Goodbye Volcano High: Fang and their friend look up towards the sky

It’s not often that I experience a piece of art that feels as tailored to my own lived experiences as Goodbye Volcano High, a game about dinosaur teens trying to chase their dreams and been seen for who they are, as they endure the slow burn trauma of living through the possible incoming extinction of their species.

This game, for all its focus on a fictional world separated from our own by millions of years, feels timely and poignant in its examination of human trauma responses, and insightful on the unique experiences of young trans people struggling to find external validation, in a way that’s going to stick with me for a long time to come.

Goodbye Volcano High is a narrative adventure / music rhythm game, and follows the story of Fang, a non-binary dinosaur (they/them) struggling as they enter their senior year of highschool to chase their dreams of fame as a musician, a career their parents don’t see a future in, while simultaneously struggling with the fact their parents aren’t respecting their new name and pronouns.

Fang feels trapped in a home that doesn’t respect their identity, or their dreams, and is desperate for success in order to escape, in their hopes that fame and a fresh start will bring with it acceptance, and prove they were right about their future being attainable.

If chasing their own dreams wasn’t hard enough, their two bandmates Trish and Reed seem to have their own dreams they’re beginning to chase, pulling them in separate directions.

And then, the news comes.

A meteor is heading toward earth, but don’t worry, it’s statistically likely to pass right by us.

Don’t worry, the percentage chance it hits earth is only rising because we’re narrowing the field of probability as we collect data, it’s still unlikely.

Some scientists are using new models, and they say it’s more likely than we realise.

Goodbye Volcano High: two anthropomorphic dinosaur teenagers sit on a beach below a sky lit up by the aurora borealis.




Goodbye Volcano High’s story is a slow burn exploration of dreams and aspirations, and the ways that teenagers are pressured to settle on a reliable, stable, predictable plan for their adult lives before many of them really understand themselves well enough to know their true passions, skills, or motivations. It explores the ways people grow together, and grow apart, and how major life decisions can often act as breaking points for relationships that feel at the time like they’re going to last forever.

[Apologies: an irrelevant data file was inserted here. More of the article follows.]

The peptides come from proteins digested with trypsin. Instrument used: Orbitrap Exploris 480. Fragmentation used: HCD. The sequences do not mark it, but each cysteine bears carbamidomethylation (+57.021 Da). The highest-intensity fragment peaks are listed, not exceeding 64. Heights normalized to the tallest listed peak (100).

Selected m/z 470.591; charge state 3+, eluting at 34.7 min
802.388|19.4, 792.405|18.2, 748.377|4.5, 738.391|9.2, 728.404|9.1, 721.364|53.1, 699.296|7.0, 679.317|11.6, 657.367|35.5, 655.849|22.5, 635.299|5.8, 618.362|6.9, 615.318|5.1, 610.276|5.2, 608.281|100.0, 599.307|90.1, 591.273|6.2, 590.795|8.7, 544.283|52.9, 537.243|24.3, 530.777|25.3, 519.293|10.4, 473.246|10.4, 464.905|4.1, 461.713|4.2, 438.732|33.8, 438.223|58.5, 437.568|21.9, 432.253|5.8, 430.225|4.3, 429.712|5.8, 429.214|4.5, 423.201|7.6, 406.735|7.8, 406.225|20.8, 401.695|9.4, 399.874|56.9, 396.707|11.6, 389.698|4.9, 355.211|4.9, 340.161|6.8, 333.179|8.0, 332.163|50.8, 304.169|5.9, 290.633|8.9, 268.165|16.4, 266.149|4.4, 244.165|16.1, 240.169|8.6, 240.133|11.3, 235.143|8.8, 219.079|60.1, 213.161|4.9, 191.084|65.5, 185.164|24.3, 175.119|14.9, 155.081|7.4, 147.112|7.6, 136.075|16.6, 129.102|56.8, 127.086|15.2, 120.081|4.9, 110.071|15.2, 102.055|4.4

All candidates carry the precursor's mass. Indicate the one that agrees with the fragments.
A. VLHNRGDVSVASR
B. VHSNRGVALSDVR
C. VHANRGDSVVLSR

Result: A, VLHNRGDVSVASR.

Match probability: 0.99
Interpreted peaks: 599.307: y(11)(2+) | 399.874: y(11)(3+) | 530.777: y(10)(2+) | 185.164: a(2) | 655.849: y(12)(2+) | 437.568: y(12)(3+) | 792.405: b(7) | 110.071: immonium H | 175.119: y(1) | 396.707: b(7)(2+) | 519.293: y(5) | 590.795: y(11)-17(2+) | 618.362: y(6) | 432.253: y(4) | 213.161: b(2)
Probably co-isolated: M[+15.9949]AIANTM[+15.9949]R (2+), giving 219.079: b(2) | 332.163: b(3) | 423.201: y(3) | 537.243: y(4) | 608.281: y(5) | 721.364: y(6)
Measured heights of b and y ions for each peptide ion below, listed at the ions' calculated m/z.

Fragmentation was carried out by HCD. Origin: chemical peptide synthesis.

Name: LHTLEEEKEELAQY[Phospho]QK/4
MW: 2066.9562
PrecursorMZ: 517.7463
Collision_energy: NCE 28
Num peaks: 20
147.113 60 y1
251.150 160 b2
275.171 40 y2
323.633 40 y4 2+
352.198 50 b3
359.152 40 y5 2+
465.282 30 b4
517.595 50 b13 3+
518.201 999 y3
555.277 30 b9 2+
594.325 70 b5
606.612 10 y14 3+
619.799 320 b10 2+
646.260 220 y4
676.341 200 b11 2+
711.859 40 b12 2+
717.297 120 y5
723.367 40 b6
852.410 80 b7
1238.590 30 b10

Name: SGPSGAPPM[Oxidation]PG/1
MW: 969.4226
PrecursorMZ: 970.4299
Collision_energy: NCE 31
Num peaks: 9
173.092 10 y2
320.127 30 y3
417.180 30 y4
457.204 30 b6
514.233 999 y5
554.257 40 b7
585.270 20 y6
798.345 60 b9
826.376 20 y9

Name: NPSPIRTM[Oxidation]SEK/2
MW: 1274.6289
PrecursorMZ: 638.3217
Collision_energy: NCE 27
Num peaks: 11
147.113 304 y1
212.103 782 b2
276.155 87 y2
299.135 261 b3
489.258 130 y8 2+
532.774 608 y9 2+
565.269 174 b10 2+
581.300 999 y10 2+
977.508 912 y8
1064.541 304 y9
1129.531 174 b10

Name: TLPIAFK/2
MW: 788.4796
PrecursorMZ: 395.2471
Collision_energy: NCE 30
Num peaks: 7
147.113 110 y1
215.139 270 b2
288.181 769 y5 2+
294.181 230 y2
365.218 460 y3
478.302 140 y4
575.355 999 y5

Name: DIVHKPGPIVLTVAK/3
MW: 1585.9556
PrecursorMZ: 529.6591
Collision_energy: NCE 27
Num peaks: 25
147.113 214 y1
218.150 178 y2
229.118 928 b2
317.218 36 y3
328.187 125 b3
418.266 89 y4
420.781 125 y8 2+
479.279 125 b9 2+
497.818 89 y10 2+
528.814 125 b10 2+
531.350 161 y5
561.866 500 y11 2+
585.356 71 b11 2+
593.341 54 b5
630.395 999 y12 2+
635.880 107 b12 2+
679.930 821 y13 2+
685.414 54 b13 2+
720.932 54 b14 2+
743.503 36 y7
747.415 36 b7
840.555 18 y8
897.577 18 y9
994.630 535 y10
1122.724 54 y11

Goodbye Volcano High isn’t a story inherently about gender transition, but the topic is a prominent part of how certain narratives in the game are explored, and I must say I was generally very impressed with how the game’s trans characters are written, and how their transness is woven into the plot, without feeling forced in unnecessarily.

While Fang’s story intersects very clearly with their non-binary status, their journey for parental acceptance mirrors their journey attempting to perform music as a career path, there are other trans characters present, who explore aspects of transness alongside Fang that are rarely discussed at all in media.

Goodbye Volcano High: a scene shot from behind Fang as they perform as part of a band on stage. Glowing screens and small lights from phones light up hundreds of tiny eyes looking back up at the performer and us.

The main one of these characters I want to take some time to discuss is Sage, a feminine presenting trans man who loves pastel pink, baking, and his equally colourful tarot reading friend Stella.

Sage and Fang at one point in the narrative have a really moving conversation, depending on your narrative choices, about the struggles the two share getting approval from their parents post transition. Sage struggles to have his status as a man taken seriously by his parents because of his love of femininity. He enjoys femininity now he’s allowed to engage with it as a choice rather than an expectation, but because he hasn’t leaned into stereotypes of masculinity, he feels unseen. Fang empathises, as a non-binary person not performing masculinity, they feel like their parents don’t see them as having physically changed much since coming out, and Fang worries this is a factor in their being slow to update on name and pronouns.

These two characters share an understanding of the difficulties inherent in getting your trans status taken seriously if you don’t fit an external ideal of expected binary transition.